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Flexible endoscope reprocessing and tracking is critical for patient safety because of reprocessing challenges, variables, and patient risk. Endoscopes are flexible medical devices that allow the practitioner to look inside a patient. Some examples of flexible endoscopes are colonoscopes, bronchoscopes and gastroscopes, which include a fiber optic system to view inside the colon, the lower respiratory tract or the stomach. These flexible endoscopes cannot be sterilized at high temperature therefore endoscopes are reprocessed with a high-level disinfectant, a chemical germicide which can destroy viruses, vegetative bacteria, fungus, mycobacterium, and some bacterial spores.
In recent years there have been several accounts of incomplete or inappropriate cleaning of endoscopes resulting in look backs and patient notifications. FDA reported over 400 patients contracted serious infections from bacteria tainted endoscopes between January 2010 and October 2015. Some of these incidents have resulted in patient harm and lawsuits. Pro-actively our facility performed a root cause analysis and corrective action plan that included a process improvement plan for reprocessing training and competency assessment. The current patient documentation paper trail did allow easy traceability. We believed technology could improve patient safety. The initial problem statement included the following issues and pain points. Flexible endoscopes are used in the Operating Rooms (ORs), in outpatient areas, in the Emergency Department and in the Intensive Care Units. Our facility has approximately 55 different endoscope models that must be manually reprocessed, this requires competent staff who must demonstrate proficiency in the cleaning and reprocessing procedures. Paper documents are attached to each scope with processing information and reprocessing expiration date. Data from the current instrument tracking application recorded date and time of reprocessing demonstrated that scope reprocessing, utilization and repair needed process improvement.
Sterile Processing Department (SPD) initiated process improvements to gain control by centralizing scope reprocessing, selected and validated scope processing staff education and redesigned the work flow for endoscopes. After a demonstration of an instrument tracking software with Radio Frequency Identification (RFID) technology, we challenged the vendor to provide the same level of detail for endoscope tracking. Our current technology was dependent on staff manually scanning, but RFID scanning would be passive scanning and drastically reduce human error.We partnered with the vendor to design an innovative product to focus on patient and staff safety.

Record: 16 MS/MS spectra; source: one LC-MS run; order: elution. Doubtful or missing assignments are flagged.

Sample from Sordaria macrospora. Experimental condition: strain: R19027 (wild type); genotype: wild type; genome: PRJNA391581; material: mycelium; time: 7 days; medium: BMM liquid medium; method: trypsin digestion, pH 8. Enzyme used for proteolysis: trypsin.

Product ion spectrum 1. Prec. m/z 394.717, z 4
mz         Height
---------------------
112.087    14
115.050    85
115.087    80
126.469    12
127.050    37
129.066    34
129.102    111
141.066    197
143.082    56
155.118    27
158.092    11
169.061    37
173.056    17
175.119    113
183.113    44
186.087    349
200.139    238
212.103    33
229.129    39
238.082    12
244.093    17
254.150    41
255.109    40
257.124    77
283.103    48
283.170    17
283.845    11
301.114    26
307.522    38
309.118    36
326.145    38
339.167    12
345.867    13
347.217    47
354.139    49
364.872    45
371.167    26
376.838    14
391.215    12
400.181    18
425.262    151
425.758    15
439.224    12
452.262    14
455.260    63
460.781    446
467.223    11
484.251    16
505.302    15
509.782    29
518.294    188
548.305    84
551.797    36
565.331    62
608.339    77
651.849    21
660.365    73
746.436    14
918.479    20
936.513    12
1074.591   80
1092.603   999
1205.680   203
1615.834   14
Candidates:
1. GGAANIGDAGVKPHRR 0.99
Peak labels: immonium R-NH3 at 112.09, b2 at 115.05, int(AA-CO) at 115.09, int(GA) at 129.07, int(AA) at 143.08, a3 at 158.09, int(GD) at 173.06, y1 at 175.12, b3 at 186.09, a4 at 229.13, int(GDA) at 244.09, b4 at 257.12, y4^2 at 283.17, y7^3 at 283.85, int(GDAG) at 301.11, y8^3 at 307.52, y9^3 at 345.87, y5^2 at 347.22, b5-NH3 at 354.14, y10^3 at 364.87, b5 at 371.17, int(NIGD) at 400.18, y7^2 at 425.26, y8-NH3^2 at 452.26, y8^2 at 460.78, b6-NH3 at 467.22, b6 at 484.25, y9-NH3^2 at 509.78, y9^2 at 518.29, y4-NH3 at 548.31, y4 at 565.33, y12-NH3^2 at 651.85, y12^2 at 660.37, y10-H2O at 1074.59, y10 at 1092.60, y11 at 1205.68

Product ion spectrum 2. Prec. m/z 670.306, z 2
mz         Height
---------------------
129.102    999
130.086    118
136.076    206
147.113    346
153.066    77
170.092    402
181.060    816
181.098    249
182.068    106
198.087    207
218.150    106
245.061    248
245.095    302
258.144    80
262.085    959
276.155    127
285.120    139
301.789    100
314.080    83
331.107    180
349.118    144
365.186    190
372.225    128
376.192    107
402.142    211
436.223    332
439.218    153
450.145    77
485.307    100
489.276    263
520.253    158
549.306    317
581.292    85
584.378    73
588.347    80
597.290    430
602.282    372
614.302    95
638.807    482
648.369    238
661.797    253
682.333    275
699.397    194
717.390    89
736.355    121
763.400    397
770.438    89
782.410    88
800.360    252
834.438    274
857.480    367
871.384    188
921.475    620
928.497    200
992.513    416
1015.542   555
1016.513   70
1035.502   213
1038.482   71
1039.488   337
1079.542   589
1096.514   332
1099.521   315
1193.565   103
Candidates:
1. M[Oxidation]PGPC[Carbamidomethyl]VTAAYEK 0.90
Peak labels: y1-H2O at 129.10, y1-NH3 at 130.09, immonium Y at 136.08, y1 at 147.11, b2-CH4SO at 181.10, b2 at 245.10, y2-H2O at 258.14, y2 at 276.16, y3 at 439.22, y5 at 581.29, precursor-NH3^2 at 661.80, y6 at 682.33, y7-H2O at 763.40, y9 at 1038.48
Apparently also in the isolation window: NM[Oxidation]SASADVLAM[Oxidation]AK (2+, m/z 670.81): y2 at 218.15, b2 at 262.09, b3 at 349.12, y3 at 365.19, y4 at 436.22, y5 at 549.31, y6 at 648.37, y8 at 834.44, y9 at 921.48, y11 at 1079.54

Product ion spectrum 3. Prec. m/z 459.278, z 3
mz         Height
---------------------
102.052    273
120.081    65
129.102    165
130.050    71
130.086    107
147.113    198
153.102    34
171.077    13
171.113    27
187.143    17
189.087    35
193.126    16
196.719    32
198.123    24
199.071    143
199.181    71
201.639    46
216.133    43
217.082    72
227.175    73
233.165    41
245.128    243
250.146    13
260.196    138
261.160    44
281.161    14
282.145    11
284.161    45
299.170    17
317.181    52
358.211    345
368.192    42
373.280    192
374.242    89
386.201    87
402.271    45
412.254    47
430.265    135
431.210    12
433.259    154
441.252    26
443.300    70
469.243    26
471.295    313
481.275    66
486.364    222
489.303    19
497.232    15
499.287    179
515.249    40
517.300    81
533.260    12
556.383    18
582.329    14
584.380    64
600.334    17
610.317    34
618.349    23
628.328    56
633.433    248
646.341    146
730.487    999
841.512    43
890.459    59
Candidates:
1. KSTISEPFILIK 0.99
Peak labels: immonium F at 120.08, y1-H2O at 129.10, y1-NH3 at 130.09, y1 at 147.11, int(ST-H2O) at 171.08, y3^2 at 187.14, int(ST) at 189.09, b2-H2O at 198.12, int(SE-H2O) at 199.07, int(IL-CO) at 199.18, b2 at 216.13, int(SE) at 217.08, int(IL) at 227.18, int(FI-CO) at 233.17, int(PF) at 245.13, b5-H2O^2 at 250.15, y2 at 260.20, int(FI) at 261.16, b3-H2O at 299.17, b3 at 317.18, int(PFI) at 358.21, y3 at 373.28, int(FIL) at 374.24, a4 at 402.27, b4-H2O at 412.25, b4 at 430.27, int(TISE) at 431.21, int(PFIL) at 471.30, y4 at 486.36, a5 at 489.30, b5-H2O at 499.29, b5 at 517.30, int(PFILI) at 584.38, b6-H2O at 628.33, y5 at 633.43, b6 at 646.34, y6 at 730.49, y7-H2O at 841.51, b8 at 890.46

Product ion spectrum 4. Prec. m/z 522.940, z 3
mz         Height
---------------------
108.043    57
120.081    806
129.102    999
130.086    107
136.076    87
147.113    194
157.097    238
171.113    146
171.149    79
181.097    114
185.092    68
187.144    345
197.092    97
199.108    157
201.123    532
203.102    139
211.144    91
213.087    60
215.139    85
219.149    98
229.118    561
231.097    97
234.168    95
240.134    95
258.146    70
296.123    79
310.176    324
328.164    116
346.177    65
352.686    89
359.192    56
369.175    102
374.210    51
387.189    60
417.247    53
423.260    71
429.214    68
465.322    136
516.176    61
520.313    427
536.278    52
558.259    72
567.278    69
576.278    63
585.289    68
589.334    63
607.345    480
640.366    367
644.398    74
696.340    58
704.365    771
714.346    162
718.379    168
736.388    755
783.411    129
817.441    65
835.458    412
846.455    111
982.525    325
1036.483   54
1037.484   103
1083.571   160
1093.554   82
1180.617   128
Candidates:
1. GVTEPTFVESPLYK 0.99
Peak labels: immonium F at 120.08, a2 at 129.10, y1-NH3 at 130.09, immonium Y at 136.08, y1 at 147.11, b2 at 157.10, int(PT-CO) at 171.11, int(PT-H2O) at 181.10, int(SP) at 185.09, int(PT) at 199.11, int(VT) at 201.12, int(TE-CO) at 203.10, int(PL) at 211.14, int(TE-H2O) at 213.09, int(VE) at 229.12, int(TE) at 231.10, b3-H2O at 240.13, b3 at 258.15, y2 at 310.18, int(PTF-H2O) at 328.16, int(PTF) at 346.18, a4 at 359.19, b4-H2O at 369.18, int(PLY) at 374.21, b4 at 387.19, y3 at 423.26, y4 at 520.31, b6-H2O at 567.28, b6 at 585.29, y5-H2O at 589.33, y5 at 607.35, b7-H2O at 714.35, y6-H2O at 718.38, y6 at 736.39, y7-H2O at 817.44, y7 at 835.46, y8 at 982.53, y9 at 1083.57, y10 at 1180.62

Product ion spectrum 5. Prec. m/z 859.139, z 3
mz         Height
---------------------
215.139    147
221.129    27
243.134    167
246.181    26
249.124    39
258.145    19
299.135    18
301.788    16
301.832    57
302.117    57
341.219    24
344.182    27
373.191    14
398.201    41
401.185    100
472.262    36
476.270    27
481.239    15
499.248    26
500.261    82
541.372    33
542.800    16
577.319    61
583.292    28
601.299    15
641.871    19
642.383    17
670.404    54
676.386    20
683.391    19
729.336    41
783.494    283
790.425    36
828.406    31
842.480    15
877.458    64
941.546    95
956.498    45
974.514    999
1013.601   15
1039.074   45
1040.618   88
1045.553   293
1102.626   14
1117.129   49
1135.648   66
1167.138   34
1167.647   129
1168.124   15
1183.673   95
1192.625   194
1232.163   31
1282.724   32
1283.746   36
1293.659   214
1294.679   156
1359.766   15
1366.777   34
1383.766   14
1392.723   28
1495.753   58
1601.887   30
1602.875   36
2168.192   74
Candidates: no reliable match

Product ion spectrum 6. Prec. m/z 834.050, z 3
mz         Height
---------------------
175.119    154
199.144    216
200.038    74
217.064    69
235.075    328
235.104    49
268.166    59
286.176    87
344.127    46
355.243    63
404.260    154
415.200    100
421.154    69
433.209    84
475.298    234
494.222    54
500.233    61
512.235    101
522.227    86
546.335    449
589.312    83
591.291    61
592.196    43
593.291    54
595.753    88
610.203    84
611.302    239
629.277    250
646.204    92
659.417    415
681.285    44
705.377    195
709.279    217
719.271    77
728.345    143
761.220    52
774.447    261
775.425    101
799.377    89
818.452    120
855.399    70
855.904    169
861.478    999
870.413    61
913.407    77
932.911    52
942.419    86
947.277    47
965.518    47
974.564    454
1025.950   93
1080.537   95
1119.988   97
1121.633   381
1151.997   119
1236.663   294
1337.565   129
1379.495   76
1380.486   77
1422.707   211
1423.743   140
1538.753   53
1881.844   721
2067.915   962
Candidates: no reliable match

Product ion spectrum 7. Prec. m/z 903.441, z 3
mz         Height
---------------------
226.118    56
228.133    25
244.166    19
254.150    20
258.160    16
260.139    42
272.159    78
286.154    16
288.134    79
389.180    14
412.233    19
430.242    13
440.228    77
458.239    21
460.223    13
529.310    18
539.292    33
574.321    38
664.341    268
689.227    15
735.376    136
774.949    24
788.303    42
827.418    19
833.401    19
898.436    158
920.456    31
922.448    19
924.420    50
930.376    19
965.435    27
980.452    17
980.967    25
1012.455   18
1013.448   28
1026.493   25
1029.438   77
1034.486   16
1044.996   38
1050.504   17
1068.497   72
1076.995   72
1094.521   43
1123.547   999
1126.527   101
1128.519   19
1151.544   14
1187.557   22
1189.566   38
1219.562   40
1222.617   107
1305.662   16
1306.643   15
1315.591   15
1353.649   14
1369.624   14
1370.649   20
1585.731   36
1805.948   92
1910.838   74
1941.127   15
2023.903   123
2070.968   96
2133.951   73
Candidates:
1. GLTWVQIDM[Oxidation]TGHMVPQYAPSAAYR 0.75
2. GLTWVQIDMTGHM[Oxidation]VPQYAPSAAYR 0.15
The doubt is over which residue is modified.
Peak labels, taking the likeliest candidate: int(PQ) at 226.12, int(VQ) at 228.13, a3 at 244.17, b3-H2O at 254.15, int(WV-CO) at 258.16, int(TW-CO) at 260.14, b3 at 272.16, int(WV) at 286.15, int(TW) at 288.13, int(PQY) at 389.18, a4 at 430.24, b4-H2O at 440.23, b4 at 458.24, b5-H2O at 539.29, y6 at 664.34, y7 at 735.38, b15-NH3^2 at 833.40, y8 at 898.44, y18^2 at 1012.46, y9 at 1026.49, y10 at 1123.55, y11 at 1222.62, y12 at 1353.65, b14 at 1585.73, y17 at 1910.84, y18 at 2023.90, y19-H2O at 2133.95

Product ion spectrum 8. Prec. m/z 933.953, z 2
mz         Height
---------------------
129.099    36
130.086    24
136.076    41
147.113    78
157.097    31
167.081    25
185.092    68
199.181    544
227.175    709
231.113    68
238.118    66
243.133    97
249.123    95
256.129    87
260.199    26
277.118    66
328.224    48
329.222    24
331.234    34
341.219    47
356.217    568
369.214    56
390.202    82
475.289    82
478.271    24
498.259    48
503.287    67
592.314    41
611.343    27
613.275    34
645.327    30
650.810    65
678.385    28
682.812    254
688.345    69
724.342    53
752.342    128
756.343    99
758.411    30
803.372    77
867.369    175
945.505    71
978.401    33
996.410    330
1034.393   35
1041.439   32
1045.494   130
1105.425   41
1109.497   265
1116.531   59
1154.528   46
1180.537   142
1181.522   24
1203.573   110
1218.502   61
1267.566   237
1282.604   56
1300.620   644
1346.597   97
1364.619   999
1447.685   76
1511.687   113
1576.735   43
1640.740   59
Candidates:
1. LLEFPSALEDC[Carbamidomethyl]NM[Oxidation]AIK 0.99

We agreed on a phased approach to our problem. The first phase was to control the reprocessing process with step by step instruction according to the manufacturer’s instructions for use (IFUs). In these processing steps would be timers, for example soaking and brushing times. The electronic competency would be a hard stop for processing each scope by type and model number. If staff does not have system approval, they cannot reprocess that scope model.
The new scope processing room was redesigned for a unidirectional work flow from dirty to clean. The application installation allowed for washing stations with touch screen monitors. A cleaning validation station is utilized for lumen clean confirmation using chemical (channel check) as well as visual aids (borescope). The check of the highlevel disinfection (HLD) chemical minimum required concentration before placing scope in the automated endoscope reprocessing (AER) device. The AER devices include documentation for HLD traceability. The next scope tech will review the reprocessing parameters for acceptance criteria, validate and scan the receipt into the software. Lastly the packaged scope is scanned to their “home” cabinet destination.
The second phase is Scope Safety storage cabinets. These RFID cabinets secure the scopes for storage. If a scope scanned to the cabinet does not have a reprocessing record, the cabinet will not open or allow it to be stored inside. The RFID tag attached to each scope uniquely identifies the scope location as well as contains the reprocessing history and validation. The design is to know what scopes are available for patient use in three different storage locations. A total of twelve cabinets were installed, four for inpatient ORs, three inpatient Endoscopy and five for outpatient Endoscopy. The design consists of one PC controlling a bank of cabinets with a staff badge scanner for accessibility. The personal computer is on the hospital network making updates and database connection easier for Information Technology department to manage. There is a camera to take a picture of anyone who removes a scope emergently not using the standard badge scan access process. This allows scopes to be accessible for emergent procedures while adding in accountability. The cabinet will distribute scopes on a first-in first-out basis while also taking expirations into account.
The third phase is to provide real time locating service (RTLS). Our facility is in the process of migrating adated application for equipment tracking to a new application. We plan to work with our vendor and the equipment tracking vendor for real time scope location.
This innovative project has been a collaboration between our healthcare facility and a new vendor which would not have been possible with out the support of leadership team and cross-departmental collaboration. The application of technology and a “smart” system has drastically improved patient safety by reducing human error while reducing wear and tear on equipment inventory.